The accuracy of the chemical ion data was calculated using charge balance equation given below, and the charge balance error (CBE) of most of the samples was within the accepted limits of ±5 % (Hounslow 1995).

$${\text{CBE }}\left( \% \right) \, = \frac{{{\text{meq(cations)}} - {\text{meq(anions)}}}}{{{\text{meq(cations)}} + {\text{meq(anions)}}}}\; \times \;100$$

Result and discussion

Physicochemical parameters

The hydrochemical data of pre- and post-monsoon seasons are summarized in Table 1. The temporal variation of the data is shown in box–whisker plots (Figs. 3a–i, 4a–i). Temperature was measured during one season (pre-monsoon) and it varied from 21.1 to 35.4 °C (Table 1). The pH values in this area ranged from 6.2 to 8.7 with an average value of 7.5 during pre-monsoon and 7.0–7.9 with an average value of 7.3 during post-monsoon (Table 1). It is commonly observed that groundwater that is uncontaminated shows pH value in the range of 6.0–9.0 and is influenced by carbon dioxide input from the atmosphere, microbial activity and plant photosynthesis (Hitchon et al. 1999). The pH variations in the study area reflect that groundwater is not highly impacted by any of the microbial or other processes. Also, the mean values of pH suggest that groundwater does not show significant seasonal variation in pH (Figs. 3a, 4a). Most of the samples show pH values within drinking water permissible limits of 6.5–8.5 (Table 2).

Table 1 Statistics of groundwater chemistry of both seasons
Fig. 3
figure 3

Boxwhisker plot of the groundwater samples of pre-monsoon season, Bathinda, a pH, b TDS, c Ca2+, d Mg2+, e Na+, f K+, g Cl, h HCO3 , and i SO4 2−. All parameters are in mg/L except pH

Fig. 4
figure 4

Boxwhisker plot of the groundwater samples of post-monsoon season, Bathinda. a pH, b TDS, c Ca2+, d Mg2+, e Na+, f K+, g Cl, h) HCO3 , and i SO4 2−. All parameters are in mg/L except pH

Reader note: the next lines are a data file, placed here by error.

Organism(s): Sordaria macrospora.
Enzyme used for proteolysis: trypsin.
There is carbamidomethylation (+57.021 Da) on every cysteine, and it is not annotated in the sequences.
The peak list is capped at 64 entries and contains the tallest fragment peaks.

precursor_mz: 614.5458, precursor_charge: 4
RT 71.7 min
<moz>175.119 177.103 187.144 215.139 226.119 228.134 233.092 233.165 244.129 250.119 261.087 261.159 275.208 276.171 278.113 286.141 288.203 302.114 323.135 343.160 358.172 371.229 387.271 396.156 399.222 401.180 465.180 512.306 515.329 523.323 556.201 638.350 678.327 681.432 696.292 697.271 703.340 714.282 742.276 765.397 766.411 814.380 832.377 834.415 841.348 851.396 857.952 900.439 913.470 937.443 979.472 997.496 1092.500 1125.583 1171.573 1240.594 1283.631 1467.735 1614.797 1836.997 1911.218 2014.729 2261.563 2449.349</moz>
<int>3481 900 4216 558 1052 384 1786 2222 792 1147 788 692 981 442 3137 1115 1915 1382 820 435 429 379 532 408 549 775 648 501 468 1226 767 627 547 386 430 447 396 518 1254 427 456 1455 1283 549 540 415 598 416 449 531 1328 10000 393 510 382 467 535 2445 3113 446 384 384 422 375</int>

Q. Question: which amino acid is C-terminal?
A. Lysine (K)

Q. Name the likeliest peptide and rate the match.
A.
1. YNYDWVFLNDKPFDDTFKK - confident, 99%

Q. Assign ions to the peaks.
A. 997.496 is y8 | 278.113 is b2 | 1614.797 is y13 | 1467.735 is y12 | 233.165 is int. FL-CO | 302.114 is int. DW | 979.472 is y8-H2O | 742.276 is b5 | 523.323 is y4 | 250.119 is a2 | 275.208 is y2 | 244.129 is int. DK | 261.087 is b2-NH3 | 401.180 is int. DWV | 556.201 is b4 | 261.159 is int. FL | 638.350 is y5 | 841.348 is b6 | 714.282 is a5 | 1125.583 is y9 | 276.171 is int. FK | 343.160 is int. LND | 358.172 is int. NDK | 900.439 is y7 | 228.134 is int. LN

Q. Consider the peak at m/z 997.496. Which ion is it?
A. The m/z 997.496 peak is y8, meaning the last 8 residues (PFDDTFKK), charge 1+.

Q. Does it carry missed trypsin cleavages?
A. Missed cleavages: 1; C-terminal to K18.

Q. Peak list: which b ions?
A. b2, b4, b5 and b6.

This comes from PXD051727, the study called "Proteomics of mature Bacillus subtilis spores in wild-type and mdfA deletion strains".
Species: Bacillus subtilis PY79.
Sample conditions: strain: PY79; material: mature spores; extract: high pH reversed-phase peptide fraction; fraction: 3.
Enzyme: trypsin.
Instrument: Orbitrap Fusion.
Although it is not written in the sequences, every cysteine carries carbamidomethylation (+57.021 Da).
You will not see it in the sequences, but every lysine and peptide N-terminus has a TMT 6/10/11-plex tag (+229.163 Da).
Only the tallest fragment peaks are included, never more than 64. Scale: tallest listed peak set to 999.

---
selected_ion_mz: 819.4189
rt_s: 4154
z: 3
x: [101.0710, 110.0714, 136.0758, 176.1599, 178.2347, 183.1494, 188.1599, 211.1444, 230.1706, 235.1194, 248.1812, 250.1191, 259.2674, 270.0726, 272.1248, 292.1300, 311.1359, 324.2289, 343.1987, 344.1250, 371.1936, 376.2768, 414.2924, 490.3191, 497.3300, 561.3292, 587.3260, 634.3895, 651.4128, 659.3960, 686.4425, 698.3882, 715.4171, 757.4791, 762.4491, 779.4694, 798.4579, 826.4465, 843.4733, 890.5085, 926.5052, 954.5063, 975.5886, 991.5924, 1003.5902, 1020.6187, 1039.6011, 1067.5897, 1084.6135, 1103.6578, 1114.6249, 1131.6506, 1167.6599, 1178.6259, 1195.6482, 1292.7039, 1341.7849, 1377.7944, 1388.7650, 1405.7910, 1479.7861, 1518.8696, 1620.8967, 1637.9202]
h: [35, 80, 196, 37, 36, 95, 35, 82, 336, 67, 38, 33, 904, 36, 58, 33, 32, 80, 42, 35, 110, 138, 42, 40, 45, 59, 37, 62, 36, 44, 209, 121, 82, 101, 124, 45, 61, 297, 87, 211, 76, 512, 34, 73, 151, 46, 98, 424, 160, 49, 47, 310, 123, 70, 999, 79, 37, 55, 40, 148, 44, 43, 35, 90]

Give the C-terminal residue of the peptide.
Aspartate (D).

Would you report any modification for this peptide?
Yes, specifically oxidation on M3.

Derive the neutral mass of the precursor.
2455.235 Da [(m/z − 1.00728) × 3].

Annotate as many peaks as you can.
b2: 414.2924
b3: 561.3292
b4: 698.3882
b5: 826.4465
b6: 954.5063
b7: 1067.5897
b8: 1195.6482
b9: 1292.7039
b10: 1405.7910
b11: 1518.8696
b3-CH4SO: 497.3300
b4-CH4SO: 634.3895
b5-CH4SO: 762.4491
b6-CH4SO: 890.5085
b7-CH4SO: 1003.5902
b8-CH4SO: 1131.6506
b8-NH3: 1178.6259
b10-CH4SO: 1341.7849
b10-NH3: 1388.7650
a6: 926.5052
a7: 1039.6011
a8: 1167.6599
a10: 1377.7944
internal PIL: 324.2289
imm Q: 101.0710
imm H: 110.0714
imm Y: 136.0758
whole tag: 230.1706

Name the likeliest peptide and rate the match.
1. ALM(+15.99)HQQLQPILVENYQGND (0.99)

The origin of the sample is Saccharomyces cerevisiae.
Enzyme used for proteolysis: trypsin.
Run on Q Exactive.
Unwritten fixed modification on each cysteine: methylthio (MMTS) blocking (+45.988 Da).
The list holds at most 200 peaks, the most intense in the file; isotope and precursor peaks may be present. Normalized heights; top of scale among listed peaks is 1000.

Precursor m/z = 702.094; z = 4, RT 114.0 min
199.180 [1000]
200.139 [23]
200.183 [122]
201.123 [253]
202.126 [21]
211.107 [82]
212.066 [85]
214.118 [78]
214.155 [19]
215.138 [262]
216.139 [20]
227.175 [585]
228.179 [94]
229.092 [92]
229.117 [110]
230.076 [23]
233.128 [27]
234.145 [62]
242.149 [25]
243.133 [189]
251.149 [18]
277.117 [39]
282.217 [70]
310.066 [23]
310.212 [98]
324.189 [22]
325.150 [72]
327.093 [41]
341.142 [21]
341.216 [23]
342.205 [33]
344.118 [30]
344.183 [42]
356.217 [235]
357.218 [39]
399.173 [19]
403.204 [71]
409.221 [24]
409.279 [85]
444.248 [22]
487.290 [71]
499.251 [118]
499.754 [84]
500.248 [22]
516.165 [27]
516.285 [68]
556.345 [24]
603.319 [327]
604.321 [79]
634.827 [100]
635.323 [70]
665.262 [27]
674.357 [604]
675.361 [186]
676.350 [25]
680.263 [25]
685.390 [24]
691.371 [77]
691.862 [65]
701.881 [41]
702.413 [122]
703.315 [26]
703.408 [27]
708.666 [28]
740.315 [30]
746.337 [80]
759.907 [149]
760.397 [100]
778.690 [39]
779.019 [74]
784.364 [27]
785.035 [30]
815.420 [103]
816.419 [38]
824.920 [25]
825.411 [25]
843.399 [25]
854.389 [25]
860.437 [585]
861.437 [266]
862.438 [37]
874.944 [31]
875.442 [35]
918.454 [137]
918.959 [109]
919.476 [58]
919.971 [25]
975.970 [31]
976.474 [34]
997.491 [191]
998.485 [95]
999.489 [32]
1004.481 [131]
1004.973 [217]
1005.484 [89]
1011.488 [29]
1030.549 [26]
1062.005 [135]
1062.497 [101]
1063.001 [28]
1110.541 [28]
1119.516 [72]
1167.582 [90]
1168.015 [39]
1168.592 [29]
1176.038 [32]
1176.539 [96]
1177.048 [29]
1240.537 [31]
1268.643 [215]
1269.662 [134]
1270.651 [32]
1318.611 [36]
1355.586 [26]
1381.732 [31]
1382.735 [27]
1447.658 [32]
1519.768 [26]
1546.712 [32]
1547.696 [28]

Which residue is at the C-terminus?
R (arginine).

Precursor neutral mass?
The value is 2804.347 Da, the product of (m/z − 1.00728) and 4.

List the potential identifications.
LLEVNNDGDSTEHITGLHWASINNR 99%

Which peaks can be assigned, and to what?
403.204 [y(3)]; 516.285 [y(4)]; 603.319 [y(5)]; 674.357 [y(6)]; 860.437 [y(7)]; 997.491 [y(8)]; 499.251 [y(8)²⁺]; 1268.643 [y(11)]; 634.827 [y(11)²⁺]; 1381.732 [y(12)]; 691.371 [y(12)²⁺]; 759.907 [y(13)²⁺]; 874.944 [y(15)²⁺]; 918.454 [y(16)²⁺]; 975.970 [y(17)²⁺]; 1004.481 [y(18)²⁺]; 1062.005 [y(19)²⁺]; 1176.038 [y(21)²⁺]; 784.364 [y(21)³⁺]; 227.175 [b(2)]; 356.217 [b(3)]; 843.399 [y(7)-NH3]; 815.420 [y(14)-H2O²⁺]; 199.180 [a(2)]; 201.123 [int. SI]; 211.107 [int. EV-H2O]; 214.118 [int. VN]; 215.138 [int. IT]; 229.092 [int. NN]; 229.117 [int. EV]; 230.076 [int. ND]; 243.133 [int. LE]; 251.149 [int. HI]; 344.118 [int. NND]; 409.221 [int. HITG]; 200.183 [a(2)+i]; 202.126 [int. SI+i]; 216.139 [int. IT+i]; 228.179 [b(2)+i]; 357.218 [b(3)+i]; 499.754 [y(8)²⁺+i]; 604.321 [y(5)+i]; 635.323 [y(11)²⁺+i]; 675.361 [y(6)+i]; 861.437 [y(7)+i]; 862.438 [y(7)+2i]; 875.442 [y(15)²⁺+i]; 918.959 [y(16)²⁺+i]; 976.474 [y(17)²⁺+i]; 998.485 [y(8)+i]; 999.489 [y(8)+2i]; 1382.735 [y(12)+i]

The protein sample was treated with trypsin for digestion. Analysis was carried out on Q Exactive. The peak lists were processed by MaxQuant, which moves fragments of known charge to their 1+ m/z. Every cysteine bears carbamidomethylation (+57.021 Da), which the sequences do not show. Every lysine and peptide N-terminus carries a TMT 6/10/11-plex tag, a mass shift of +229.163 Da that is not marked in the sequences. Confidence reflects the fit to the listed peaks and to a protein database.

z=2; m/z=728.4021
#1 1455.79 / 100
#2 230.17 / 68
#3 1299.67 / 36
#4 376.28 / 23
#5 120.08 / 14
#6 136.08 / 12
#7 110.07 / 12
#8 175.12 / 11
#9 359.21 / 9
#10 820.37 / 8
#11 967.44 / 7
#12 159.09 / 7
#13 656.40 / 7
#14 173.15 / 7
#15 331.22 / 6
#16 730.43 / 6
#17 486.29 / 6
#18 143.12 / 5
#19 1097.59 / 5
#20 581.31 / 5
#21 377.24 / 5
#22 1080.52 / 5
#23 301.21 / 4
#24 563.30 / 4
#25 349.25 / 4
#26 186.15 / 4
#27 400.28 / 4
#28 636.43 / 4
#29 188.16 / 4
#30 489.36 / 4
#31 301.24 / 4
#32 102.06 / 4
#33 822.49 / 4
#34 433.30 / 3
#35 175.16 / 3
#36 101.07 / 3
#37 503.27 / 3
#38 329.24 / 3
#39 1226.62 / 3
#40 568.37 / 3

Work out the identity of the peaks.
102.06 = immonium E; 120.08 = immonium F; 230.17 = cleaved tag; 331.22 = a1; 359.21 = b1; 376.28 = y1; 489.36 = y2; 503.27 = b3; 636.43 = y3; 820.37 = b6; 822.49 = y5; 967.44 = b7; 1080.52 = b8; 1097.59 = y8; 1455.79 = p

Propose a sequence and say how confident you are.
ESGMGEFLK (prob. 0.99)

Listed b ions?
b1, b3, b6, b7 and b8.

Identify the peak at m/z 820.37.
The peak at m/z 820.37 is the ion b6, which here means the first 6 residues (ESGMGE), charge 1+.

Table 2 Percentage of water samples’ exceeding limits for drinking purpose based on BIS (2012) and WHO (2011)

Electrical conductivity (EC) represents the measure of the dissolved ions and salinity. High EC in water samples could be due to leaching or dissolution of the aquifer material or mixing of saline sources or a combination of these processes (Hem 1991; Hounslow 1995). The groundwater samples of this district showed EC in the range of 174–4014 µS/cm with an average value of 1336 µS/cm during pre-monsoon and 269–3806 µS/cm with an average value of 1956 µS/cm during post-monsoon (Table 1). The TDS of the samples collected during pre-monsoon varied from 122 to 2811 mg/L with an average value of 935 mg/L, while during post-monsoon, it varied from 188 to 2657 mg/L with an average value of 1366 mg/L (Table 1). The increase in TDS after monsoon can be attributed to contribution of salts from unsaturated zone, which dissolve in the infiltrating water that ultimately reach the water table. The variability in the TDS is similar in both the seasons (Figs. 3b, 4b).

Suitability for drinking purposes

The analytical results have been examined for suitability for domestic purposes based on WHO (2011) and BIS (2012). The values of different water quality parameters and percentage samples falling beyond the permissible limits as per WHO and BIS are given in Table 2. From the table, it can be observed that groundwater is mostly contaminated by F in 72 % of the samples followed by 25 % TH and 22 % Mg2+ in the pre-monsoon, while in the post-monsoon, the order is 50 % F, 39 % Mg2+ and 28 % TH. Major ions concentrations along with TH, TDS and EC values are found to be higher in the post-monsoon season compared to pre-monsoon (Figs. 3, 4).